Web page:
Muscles of respiration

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The various muscles of respiration aid in both inspiration and expiration, which require changes in the pressure within the thoracic cavity. The respiratory muscles work to achieve this by changing the dimensions of the thoracic cavity.

Principal and Accessory Muscles of Inspiration

There are two main groups of inspiratory muscles: principal and accessory. Principal muscles are used regardless of the level of breathing required, while accessory muscles are only used during forced breathing. For example, during heavy exercise and because of some respiratory conditions such as Asthma.

The principal muscles are the external intercostal, the intercondral part of the internal intercostal muscles, and the diaphragm. Both the external intercostal muscles and the intercondral elevate the ribs, thus increasing the width of the thoracic cavity, while the diaphragm contracts to increase the vertical dimensions of the thoracic cavity, and also aids in the elevation of the lower ribs.

The accessory muscles of inspiration are: The sternocleidomastoid (elevated sternum) and the scalene muscles (anterior, middle and posterior scalene).[1] After heavy exercise, people will often lay down with their hands fixed. This has a similar effect to fixing the insertion of the accessory muscles, and thus when the muscles contract, the origin (the upper ribs and/or the sternum) is pulled to aid respiration

Muscles of Expiration

During quiet breathing, there is little to no muscle contraction/relaxation involved. This process is simply done by the elastic recoil of the lungs and the rib cage.

During active breathing, the internal intercostals, with the exception of the intercondral, and the abdominal muscles (rectus abdominis, external, internal oblique and transversus abdominis) pull the thoracic cage in and force air out of the lungs.[2]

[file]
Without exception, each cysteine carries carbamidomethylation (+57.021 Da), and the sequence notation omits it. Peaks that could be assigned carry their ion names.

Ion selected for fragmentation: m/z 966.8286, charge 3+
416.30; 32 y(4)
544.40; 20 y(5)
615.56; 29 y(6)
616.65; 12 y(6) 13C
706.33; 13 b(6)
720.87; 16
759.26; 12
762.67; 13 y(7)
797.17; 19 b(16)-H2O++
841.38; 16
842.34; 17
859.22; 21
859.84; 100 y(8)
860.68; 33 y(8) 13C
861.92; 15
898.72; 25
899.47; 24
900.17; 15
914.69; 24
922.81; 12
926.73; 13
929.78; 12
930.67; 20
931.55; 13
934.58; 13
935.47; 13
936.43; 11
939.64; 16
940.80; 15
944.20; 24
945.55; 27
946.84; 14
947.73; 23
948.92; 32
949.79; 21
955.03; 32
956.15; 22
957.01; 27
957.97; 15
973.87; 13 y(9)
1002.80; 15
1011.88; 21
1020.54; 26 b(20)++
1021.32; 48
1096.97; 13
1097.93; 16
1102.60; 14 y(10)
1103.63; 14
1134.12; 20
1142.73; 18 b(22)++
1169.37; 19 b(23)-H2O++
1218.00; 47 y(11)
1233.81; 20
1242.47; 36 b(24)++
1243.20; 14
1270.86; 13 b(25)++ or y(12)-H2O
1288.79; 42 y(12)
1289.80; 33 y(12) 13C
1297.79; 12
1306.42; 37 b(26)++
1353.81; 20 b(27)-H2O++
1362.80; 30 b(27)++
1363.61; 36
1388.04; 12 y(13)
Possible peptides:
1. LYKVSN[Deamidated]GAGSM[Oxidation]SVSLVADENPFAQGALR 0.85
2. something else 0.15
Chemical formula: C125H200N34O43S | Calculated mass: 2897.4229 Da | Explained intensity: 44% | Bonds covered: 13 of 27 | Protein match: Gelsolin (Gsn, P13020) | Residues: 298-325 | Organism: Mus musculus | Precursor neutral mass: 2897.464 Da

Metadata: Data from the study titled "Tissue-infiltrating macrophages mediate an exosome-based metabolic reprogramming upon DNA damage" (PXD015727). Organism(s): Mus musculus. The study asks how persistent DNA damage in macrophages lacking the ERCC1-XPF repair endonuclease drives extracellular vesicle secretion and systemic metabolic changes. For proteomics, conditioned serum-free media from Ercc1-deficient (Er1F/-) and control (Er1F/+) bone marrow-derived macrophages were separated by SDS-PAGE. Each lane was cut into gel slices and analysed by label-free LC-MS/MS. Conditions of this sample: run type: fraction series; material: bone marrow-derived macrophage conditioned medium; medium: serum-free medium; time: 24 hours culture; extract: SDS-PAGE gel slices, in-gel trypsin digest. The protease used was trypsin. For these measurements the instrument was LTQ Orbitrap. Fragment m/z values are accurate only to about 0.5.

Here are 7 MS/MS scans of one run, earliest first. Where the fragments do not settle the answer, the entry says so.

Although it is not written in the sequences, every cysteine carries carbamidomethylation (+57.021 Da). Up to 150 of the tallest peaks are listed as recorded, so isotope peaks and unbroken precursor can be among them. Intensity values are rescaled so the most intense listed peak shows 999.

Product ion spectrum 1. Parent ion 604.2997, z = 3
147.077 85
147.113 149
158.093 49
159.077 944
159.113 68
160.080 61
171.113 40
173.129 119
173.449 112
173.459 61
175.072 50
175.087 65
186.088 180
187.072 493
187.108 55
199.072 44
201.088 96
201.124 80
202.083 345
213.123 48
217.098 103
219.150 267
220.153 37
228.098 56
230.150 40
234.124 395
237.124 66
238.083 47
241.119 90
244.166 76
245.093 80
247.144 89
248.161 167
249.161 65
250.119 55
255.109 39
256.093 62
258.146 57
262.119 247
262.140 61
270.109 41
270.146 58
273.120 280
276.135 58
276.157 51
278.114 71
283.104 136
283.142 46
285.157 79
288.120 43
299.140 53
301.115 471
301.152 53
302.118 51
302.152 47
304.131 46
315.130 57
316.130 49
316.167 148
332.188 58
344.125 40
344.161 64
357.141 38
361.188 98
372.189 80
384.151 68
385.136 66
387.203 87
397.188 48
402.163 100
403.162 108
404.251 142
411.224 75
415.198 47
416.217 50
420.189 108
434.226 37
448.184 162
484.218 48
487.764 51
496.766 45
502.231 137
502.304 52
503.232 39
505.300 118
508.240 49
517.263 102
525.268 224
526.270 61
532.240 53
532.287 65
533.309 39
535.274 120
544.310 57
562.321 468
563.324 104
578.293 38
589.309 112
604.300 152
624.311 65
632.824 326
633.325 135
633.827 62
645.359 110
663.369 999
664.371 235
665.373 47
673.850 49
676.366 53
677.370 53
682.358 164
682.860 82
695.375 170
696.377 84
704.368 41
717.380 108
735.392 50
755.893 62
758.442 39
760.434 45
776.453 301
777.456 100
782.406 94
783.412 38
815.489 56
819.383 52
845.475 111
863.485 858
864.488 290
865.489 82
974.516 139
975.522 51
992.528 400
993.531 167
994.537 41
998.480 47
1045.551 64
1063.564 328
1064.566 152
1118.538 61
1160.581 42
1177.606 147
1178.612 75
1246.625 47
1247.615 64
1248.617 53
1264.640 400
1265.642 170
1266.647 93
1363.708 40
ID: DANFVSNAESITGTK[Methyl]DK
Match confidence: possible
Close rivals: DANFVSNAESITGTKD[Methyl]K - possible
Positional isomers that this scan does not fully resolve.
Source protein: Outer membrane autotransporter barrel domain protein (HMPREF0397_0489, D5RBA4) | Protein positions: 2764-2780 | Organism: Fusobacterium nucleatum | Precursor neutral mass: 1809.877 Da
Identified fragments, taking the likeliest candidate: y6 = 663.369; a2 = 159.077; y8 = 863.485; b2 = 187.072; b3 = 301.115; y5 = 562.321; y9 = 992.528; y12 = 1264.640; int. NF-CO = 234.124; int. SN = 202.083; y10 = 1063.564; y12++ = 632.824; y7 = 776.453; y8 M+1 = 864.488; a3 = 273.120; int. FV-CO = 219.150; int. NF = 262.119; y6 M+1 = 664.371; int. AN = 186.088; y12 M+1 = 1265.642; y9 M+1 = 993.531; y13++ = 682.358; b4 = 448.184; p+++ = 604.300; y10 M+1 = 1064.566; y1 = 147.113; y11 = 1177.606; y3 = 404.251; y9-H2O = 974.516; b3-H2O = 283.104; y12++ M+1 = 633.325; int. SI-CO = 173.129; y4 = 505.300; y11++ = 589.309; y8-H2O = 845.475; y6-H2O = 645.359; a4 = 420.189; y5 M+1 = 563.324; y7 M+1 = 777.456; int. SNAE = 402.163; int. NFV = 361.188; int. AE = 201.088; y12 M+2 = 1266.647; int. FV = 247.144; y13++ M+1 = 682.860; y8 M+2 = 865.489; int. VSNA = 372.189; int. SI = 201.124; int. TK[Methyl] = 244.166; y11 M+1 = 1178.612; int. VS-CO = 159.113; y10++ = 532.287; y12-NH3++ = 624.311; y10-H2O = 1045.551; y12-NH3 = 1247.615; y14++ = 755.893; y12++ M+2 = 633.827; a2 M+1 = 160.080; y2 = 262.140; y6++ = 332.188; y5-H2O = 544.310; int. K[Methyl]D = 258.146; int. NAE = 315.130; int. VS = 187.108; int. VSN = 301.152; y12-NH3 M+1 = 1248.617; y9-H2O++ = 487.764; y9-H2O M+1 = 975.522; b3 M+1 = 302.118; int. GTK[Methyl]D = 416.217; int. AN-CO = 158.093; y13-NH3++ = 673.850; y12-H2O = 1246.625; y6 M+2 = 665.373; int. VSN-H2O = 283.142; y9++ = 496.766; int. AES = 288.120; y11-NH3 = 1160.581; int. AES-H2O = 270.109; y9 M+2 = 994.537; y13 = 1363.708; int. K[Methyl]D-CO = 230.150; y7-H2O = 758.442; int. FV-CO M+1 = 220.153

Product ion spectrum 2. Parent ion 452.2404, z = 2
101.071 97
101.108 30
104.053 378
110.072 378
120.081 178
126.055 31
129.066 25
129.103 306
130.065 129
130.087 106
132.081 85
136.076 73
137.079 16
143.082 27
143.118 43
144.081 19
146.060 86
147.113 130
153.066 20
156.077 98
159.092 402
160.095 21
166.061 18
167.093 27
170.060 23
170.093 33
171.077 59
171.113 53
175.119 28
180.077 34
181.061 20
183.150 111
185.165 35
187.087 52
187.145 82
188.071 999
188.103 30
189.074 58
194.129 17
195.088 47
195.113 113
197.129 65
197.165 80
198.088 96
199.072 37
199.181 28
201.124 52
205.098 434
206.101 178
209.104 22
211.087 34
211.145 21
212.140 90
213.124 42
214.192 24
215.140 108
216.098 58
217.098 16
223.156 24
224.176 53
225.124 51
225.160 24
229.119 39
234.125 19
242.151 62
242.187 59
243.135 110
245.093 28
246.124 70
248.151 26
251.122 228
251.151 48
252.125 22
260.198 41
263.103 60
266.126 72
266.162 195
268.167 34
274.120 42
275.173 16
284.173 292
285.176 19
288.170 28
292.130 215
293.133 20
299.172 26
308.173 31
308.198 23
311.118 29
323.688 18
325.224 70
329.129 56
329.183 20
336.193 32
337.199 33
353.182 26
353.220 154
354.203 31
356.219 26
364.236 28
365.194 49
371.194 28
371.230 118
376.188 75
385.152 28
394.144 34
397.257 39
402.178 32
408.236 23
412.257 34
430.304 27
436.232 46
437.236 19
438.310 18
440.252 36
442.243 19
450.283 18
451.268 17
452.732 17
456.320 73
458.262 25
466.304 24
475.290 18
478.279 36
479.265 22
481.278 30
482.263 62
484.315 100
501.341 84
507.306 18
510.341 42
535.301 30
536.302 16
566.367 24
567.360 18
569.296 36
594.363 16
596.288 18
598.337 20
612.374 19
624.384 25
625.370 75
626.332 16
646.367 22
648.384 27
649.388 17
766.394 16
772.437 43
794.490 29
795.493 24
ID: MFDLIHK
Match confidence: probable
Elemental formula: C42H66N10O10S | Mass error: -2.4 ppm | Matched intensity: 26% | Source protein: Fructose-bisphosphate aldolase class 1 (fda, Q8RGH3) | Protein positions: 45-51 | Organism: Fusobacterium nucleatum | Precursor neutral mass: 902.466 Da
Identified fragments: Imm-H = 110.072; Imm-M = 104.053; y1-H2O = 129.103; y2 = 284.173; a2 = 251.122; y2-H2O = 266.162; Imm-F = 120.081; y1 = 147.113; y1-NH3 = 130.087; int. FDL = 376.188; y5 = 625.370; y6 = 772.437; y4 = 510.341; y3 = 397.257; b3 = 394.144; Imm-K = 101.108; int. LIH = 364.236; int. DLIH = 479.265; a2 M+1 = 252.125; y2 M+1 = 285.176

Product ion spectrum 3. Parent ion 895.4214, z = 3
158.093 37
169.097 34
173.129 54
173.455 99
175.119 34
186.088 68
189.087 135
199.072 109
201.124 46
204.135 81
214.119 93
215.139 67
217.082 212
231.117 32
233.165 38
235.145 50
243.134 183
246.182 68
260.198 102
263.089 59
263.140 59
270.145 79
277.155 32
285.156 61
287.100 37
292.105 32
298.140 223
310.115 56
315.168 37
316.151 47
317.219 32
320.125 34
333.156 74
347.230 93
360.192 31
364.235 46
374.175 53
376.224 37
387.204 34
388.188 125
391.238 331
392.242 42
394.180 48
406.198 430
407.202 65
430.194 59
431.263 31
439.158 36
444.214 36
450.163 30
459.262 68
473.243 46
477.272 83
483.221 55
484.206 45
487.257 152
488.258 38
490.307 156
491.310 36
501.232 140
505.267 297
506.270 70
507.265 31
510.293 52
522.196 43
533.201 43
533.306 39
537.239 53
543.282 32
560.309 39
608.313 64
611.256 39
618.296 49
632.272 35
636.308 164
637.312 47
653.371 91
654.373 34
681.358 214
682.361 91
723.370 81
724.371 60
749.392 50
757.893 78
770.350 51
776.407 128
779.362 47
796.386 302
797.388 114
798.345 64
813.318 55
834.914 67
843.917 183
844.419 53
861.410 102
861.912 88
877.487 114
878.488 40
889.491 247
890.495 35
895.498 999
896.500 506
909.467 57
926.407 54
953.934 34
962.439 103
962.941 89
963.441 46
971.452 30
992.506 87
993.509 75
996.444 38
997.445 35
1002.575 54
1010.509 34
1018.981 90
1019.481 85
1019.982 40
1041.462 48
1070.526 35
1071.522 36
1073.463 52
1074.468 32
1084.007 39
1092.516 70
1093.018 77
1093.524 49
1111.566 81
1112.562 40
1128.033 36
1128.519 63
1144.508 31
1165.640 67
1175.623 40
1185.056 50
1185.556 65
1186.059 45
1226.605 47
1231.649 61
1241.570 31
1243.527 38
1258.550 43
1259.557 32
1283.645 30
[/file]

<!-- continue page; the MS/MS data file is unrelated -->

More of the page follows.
The intercostal muscles

Along with the diaphragm, the intercostal muscles are one of the most important groups of respiratory muscles. These muscles are attached between each rib and are important in manipulating the width of the thoracic cage. There are three layers of intercostal muscles.

The external intercostal have fibres that go forward and downward. These fibres are called the antero-inferior, and are sometimes referred to as the front pocket muscle since the fibres mimic the direction a hand would enter a front pocket. The antero-inferior fibres have the effect of lifting up the ribs during contraction. Anteriorly, the external intercostal muscles do not directly attach to the sternum, but are replaced by the anterior intercostal membrane.

The internal intercostal also have fibres, which go backward and upward. These are called the postero-superior, or the back pocket muscles. The last layer is the innermost intercostals and consists of three separate parts; the subcostal (posteriorly), the innermost intercostal (laterally, which often causes confusion with the innermost intercostal referring to all twenty groups) and the transversus thoracis (anteriorly). The innermost intercostal muscles are also "back pocket" muscles. The internal and innermost intercostals have the opposite effect of the external intercostals and aid in forced expiration. The internal intercostal is replaced by the posterior intercostal membrane posteriorly.


  1. Netter FH. Atlas of Human Anatomy 3rd ed. Icon Learning Systems. Teterboro, New Jersey 2003 - plate 191
  2. Netter FH. Atlas of Human Anatomy 3rd ed. Icon Learning Systems. Teterboro, New Jersey 2003 - plate 191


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